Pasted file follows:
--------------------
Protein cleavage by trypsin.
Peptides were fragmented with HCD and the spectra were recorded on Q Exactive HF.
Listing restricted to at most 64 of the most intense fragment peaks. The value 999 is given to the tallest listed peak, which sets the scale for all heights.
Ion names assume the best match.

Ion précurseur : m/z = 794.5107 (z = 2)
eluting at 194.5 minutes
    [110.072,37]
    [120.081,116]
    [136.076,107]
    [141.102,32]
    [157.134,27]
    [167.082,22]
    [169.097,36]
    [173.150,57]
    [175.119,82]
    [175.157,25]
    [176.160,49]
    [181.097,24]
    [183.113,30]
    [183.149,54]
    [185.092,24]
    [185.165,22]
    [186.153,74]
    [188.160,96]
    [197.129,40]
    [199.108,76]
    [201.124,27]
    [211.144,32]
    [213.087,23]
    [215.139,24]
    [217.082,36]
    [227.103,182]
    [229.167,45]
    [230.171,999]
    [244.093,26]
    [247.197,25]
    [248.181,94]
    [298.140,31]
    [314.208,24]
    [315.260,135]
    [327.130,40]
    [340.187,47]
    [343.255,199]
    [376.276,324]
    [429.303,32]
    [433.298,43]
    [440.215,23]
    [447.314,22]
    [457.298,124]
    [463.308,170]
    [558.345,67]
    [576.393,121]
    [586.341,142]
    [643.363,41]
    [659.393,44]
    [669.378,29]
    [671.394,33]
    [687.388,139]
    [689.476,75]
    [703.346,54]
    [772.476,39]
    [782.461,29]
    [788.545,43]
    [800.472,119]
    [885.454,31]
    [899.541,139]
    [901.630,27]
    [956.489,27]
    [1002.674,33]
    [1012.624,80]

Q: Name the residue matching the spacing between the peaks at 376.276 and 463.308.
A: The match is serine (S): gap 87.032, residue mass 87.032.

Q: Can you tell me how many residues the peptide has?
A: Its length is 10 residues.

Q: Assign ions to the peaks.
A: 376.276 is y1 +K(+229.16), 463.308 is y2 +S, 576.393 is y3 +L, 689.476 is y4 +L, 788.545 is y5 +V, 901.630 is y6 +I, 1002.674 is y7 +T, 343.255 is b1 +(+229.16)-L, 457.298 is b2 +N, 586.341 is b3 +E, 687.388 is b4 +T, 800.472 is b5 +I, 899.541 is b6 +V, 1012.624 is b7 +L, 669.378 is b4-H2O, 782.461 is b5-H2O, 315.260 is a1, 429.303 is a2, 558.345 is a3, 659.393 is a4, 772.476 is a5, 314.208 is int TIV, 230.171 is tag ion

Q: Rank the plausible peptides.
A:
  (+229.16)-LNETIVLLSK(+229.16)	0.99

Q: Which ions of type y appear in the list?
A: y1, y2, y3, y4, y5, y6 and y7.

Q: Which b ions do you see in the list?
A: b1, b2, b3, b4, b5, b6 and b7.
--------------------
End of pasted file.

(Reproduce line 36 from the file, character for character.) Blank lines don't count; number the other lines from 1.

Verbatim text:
    [247.197,25]